ECE497 Project Tweet-A-Watt
Team members: Chris Andrews
I'm using the following template to grade. Each slot is 10 points. 0 = Missing, 5=OK, 10=Wow!
00 Executive Summary 00 Installation Instructions 00 User Instructions 00 Highlights 00 Theory of Operation 00 Work Breakdown 00 Future Work 00 Conclusions 00 Demo 00 Late Comments: I'm looking forward to seeing this. Score: 10/100
This project is based off of two projects and bringing the results to the Beaglebone Black. The first project is Tweet-a-Watt. This takes a signal from a Kill-A-Watt power meter and reports it to a host computer. The second one is RaspiWatt. This modified the first project in order to use a Raspberry Pi instead of a general purpose computer.
This should be fully working but I am having issues getting a working Beaglebone to test it.
What needs to be implemented is the cleaning up of the code to eliminate unnecessary things such as the pi plate code.
(Some pictures showing your unit and how you hooked it up would be nice.) Give step by step instructions on how to install your project.
- Follow the hardware instruction up until the end of making the transmitter.
- Then download the software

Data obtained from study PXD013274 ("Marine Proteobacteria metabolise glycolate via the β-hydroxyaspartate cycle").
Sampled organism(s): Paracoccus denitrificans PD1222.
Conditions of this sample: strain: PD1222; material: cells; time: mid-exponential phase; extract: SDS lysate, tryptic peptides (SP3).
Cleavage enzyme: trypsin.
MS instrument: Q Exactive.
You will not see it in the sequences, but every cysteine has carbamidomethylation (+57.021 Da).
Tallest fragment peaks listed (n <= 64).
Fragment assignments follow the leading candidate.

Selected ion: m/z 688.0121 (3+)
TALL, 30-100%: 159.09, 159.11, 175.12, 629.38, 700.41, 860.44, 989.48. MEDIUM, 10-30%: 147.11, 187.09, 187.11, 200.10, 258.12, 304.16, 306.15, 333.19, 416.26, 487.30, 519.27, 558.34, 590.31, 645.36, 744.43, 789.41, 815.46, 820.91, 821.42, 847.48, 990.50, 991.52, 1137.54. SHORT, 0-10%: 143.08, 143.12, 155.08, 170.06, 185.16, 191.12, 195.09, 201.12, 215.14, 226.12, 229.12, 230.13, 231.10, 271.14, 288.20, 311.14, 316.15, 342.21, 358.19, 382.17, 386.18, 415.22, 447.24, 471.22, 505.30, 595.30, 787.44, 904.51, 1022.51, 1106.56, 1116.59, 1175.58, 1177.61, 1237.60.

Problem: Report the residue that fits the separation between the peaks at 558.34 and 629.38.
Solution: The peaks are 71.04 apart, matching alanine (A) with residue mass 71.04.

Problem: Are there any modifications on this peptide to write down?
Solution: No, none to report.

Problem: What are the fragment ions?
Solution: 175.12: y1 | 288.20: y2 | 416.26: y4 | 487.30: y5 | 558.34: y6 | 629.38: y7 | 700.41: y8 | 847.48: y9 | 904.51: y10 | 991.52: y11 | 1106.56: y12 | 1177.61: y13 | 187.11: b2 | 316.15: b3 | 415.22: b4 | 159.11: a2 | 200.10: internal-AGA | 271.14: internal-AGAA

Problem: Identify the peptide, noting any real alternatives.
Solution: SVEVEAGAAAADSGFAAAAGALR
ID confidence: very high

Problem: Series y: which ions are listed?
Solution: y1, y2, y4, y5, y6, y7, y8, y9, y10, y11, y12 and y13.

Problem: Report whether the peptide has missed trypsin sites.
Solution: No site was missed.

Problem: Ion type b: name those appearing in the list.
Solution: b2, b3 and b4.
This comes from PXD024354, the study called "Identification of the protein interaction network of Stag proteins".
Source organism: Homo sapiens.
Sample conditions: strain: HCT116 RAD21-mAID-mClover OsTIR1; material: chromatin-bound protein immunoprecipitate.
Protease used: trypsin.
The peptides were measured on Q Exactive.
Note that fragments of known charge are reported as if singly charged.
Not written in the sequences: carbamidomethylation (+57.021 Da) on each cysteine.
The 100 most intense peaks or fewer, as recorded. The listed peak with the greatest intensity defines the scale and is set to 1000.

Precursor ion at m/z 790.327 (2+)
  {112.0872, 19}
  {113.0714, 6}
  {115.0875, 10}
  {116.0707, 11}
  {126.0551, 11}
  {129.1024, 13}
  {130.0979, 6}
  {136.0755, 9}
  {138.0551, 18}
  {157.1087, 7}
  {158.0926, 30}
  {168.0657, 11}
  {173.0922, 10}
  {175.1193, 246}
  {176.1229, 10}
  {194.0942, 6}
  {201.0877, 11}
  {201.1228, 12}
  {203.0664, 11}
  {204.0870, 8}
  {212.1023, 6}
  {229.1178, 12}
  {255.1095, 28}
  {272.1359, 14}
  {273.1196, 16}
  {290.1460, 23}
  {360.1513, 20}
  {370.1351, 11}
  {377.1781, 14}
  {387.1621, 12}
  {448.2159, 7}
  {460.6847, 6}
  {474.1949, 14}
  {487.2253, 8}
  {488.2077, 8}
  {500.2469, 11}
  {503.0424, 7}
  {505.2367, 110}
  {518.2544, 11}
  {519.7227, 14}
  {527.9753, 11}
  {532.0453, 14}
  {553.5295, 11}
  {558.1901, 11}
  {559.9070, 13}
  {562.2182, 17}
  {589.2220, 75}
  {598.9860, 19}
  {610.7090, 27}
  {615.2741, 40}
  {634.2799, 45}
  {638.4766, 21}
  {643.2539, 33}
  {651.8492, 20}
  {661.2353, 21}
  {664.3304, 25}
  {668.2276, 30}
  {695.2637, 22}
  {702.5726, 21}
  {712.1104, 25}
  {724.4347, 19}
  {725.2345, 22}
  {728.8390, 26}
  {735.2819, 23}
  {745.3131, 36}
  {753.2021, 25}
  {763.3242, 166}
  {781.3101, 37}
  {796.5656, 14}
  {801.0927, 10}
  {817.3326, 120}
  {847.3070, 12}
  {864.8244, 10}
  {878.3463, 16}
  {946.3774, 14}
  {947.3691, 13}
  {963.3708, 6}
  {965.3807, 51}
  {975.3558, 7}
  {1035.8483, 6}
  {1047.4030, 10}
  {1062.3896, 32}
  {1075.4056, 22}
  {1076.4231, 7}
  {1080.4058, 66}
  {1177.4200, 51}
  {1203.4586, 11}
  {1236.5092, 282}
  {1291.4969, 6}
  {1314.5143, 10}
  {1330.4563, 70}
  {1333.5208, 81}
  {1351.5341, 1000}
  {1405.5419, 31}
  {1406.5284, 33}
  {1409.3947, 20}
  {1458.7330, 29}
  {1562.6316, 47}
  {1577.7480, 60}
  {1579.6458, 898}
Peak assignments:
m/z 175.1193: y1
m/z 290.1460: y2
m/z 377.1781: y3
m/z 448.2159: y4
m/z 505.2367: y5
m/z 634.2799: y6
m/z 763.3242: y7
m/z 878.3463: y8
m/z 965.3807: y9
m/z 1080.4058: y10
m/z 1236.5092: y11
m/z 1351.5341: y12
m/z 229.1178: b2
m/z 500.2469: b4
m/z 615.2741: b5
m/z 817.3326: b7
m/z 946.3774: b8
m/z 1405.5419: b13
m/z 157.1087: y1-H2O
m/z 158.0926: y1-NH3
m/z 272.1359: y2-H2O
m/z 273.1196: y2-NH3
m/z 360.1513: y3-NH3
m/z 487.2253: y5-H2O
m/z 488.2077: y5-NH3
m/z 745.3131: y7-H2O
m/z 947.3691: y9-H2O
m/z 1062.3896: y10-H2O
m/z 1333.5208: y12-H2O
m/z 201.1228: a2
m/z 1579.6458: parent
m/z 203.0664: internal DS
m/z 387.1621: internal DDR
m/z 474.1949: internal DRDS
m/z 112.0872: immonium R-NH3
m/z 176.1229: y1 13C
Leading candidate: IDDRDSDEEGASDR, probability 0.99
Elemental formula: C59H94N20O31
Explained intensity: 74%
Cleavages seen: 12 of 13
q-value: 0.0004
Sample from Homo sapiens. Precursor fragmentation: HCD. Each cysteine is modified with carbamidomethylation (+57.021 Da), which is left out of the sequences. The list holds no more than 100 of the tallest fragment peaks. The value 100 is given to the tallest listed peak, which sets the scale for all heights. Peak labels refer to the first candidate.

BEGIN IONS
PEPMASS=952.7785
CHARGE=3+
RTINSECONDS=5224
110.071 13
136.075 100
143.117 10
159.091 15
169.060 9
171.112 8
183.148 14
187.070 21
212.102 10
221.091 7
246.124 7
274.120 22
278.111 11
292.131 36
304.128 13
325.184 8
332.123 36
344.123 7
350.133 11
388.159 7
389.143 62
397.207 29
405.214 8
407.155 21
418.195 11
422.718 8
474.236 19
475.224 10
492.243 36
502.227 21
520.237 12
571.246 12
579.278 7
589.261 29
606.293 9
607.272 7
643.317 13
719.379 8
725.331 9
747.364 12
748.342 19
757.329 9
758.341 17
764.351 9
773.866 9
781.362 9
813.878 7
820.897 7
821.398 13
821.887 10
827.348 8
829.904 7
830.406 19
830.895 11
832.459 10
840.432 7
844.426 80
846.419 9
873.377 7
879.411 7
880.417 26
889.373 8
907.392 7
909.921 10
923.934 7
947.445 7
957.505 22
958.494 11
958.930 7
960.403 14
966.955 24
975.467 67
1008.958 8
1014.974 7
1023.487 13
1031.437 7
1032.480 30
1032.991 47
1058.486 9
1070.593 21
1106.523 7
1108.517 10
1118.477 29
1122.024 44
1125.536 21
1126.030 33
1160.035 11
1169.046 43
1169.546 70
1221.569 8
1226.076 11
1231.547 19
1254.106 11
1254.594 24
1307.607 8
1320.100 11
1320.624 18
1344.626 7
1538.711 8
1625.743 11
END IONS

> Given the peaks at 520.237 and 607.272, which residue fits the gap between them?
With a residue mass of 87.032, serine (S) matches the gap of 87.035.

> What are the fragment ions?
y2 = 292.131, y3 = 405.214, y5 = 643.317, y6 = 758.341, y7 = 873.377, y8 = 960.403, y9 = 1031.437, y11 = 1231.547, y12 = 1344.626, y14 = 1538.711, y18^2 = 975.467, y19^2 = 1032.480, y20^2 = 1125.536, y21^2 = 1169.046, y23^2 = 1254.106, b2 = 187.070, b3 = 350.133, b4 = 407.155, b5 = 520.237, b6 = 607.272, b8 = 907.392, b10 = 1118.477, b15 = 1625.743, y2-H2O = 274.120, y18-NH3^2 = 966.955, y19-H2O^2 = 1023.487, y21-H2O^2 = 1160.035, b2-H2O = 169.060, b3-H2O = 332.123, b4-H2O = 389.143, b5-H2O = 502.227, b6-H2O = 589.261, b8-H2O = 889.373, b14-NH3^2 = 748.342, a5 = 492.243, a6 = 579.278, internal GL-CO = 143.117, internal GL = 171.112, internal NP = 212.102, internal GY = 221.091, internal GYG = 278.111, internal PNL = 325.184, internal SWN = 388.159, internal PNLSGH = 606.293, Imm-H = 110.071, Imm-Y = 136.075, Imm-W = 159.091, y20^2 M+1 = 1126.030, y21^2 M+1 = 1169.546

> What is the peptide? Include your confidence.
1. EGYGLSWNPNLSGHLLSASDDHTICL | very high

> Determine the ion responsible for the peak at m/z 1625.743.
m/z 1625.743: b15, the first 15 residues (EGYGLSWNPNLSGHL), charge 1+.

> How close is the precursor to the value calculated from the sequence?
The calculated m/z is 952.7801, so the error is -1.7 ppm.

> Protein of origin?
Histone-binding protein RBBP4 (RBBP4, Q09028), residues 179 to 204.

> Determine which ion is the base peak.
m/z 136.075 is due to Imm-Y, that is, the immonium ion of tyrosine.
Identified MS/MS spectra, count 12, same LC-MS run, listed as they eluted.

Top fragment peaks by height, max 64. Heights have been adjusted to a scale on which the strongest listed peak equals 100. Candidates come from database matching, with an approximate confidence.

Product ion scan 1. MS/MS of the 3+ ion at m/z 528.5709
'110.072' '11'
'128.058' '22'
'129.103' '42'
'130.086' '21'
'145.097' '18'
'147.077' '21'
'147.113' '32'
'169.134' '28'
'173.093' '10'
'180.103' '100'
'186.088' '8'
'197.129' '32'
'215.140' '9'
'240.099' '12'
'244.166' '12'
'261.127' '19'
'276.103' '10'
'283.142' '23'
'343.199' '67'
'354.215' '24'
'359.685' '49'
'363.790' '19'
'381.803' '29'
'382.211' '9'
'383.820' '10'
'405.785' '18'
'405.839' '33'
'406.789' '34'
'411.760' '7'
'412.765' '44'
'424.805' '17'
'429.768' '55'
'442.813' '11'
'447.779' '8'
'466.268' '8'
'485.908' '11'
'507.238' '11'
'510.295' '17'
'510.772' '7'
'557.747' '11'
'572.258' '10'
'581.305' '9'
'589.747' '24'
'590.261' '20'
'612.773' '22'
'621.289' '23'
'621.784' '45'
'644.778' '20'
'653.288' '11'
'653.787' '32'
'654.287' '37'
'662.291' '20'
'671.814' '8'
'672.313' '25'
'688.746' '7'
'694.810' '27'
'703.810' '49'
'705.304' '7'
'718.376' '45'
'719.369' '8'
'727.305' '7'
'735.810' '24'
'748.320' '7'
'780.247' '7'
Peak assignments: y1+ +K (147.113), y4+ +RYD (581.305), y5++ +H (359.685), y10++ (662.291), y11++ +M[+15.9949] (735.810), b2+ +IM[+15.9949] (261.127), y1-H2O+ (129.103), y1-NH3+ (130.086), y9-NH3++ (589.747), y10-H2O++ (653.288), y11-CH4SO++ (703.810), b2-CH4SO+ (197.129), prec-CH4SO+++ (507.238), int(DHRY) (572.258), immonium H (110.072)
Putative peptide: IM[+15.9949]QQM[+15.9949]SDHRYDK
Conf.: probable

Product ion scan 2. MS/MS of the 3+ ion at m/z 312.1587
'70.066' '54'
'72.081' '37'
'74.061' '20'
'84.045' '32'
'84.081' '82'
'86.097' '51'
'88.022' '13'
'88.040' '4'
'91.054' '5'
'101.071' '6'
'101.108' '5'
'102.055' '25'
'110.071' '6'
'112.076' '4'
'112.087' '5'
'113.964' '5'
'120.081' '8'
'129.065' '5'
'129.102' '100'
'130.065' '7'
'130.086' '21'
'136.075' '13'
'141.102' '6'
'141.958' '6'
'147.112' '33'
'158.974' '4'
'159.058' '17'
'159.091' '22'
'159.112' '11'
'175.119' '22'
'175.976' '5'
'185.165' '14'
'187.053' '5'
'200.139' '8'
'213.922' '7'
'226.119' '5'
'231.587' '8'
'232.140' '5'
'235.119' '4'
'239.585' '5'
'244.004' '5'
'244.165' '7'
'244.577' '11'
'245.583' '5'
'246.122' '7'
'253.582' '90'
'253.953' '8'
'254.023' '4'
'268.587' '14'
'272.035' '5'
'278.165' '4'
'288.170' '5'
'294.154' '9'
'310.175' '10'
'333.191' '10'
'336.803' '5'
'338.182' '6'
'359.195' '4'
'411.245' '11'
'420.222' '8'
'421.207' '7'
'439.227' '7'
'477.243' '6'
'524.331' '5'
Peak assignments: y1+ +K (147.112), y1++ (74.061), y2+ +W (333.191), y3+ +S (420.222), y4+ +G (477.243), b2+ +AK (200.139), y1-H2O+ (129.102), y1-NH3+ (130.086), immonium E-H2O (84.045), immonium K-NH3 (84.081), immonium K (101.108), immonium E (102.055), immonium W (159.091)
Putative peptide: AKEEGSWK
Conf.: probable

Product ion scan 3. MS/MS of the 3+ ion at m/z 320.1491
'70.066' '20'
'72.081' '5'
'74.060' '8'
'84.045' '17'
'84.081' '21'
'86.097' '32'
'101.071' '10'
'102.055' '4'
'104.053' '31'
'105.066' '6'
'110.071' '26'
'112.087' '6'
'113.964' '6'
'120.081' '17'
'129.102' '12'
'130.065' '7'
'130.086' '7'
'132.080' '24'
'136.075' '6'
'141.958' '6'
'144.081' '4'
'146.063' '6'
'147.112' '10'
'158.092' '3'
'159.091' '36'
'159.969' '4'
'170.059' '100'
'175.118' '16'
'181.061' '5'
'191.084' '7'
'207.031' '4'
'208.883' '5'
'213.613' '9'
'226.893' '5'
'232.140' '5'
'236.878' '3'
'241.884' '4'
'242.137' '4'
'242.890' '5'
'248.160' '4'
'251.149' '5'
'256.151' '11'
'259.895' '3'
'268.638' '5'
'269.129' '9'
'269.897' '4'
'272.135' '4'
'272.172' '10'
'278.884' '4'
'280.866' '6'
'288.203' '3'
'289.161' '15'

- Set up a Cosm account
- Wire the XBee to the UART pins. (How do I do this? Show pictures.)
- Modify the Wattcher.py to use your account and the UART as the serial port
Plug the Kill-A-Watt in and the appliance into it. Make sure the red light is on the XBee and fire up COSM. (How do I fire up COSM? More details are needed.)
Theory of Operation
The Xbee has a A/D converter on it that transmits the current and voltage over the serial port on the Beaglebone. The python script takes the serial information and calculates the power then sends the data to COSM.
I soldered the kit together and changed the script to use the UART port on the bone.
I need to clean up the code so that the specialized Raspiwatt code is gone.
I think that this project didn't really require a lot of work outside of assembly. I didn't have to modify a lot but I think that I learned a lot working with the open source code and adding a little bit to it to work with an additional platform.